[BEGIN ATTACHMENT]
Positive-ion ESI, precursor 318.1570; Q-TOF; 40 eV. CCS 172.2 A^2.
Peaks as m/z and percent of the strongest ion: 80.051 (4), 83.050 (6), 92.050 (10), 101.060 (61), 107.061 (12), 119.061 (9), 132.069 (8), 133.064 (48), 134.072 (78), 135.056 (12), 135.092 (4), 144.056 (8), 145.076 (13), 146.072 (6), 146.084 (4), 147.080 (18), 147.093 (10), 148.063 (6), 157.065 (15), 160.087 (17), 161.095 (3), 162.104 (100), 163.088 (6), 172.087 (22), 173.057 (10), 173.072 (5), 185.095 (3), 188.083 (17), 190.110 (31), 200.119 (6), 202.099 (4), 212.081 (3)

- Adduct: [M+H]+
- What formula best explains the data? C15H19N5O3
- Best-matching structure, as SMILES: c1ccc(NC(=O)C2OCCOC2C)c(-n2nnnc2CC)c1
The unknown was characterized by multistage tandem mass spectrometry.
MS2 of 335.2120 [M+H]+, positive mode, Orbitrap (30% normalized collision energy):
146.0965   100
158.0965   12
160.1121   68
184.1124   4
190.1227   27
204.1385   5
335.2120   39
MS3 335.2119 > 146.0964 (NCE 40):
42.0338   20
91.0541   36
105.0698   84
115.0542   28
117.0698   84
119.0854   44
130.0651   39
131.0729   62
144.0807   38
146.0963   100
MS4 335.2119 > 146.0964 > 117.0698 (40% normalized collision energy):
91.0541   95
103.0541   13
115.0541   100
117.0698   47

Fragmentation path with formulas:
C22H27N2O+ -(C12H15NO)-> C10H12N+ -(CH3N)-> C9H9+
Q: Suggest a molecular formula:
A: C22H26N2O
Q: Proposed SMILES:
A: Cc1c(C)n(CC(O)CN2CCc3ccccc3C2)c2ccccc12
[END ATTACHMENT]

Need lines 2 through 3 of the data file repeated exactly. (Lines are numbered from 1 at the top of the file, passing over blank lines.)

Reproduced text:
Peaks as m/z and percent of the strongest ion: 80.051 (4), 83.050 (6), 92.050 (10), 101.060 (61), 107.061 (12), 119.061 (9), 132.069 (8), 133.064 (48), 134.072 (78), 135.056 (12), 135.092 (4), 144.056 (8), 145.076 (13), 146.072 (6), 146.084 (4), 147.080 (18), 147.093 (10), 148.063 (6), 157.065 (15), 160.087 (17), 161.095 (3), 162.104 (100), 163.088 (6), 172.087 (22), 173.057 (10), 173.072 (5), 185.095 (3), 188.083 (17), 190.110 (31), 200.119 (6), 202.099 (4), 212.081 (3)

- Adduct: [M+H]+